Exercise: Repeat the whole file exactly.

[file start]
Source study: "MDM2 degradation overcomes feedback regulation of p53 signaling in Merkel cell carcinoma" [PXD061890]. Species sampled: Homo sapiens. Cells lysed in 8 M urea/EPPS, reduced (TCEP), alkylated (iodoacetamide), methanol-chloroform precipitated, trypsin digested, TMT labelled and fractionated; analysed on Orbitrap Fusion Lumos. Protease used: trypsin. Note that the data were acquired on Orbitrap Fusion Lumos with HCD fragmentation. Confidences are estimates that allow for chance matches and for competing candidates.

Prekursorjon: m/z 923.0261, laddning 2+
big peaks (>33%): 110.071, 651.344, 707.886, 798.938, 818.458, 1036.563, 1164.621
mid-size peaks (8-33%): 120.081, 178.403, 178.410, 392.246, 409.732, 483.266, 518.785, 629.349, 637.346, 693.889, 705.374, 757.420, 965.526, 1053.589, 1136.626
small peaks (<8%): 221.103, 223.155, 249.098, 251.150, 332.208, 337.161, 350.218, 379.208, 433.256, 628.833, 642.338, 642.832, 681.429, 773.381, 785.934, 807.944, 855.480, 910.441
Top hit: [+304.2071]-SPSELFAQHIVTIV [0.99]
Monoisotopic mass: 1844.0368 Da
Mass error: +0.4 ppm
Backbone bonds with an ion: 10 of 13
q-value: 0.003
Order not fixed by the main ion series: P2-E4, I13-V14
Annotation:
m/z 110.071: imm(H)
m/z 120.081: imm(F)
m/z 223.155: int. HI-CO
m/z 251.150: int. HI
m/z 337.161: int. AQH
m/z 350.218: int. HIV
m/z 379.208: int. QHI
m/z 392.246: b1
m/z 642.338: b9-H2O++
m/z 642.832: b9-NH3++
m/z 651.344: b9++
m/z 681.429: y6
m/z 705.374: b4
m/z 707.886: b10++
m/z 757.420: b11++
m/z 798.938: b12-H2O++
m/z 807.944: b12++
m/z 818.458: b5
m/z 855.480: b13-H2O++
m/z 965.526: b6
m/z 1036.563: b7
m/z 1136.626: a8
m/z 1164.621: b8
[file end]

Source study: "MDM2 degradation overcomes feedback regulation of p53 signaling in Merkel cell carcinoma" [PXD061890]. Species sampled: Homo sapiens. Cells lysed in 8 M urea/EPPS, reduced (TCEP), alkylated (iodoacetamide), methanol-chloroform precipitated, trypsin digested, TMT labelled and fractionated; analysed on Orbitrap Fusion Lumos. Protease used: trypsin. Note that the data were acquired on Orbitrap Fusion Lumos with HCD fragmentation. Confidences are estimates that allow for chance matches and for competing candidates.

Prekursorjon: m/z 923.0261, laddning 2+
big peaks (>33%): 110.071, 651.344, 707.886, 798.938, 818.458, 1036.563, 1164.621
mid-size peaks (8-33%): 120.081, 178.403, 178.410, 392.246, 409.732, 483.266, 518.785, 629.349, 637.346, 693.889, 705.374, 757.420, 965.526, 1053.589, 1136.626
small peaks (<8%): 221.103, 223.155, 249.098, 251.150, 332.208, 337.161, 350.218, 379.208, 433.256, 628.833, 642.338, 642.832, 681.429, 773.381, 785.934, 807.944, 855.480, 910.441
Top hit: [+304.2071]-SPSELFAQHIVTIV [0.99]
Monoisotopic mass: 1844.0368 Da
Mass error: +0.4 ppm
Backbone bonds with an ion: 10 of 13
q-value: 0.003
Order not fixed by the main ion series: P2-E4, I13-V14
Annotation:
m/z 110.071: imm(H)
m/z 120.081: imm(F)
m/z 223.155: int. HI-CO
m/z 251.150: int. HI
m/z 337.161: int. AQH
m/z 350.218: int. HIV
m/z 379.208: int. QHI
m/z 392.246: b1
m/z 642.338: b9-H2O++
m/z 642.832: b9-NH3++
m/z 651.344: b9++
m/z 681.429: y6
m/z 705.374: b4
m/z 707.886: b10++
m/z 757.420: b11++
m/z 798.938: b12-H2O++
m/z 807.944: b12++
m/z 818.458: b5
m/z 855.480: b13-H2O++
m/z 965.526: b6
m/z 1036.563: b7
m/z 1136.626: a8
m/z 1164.621: b8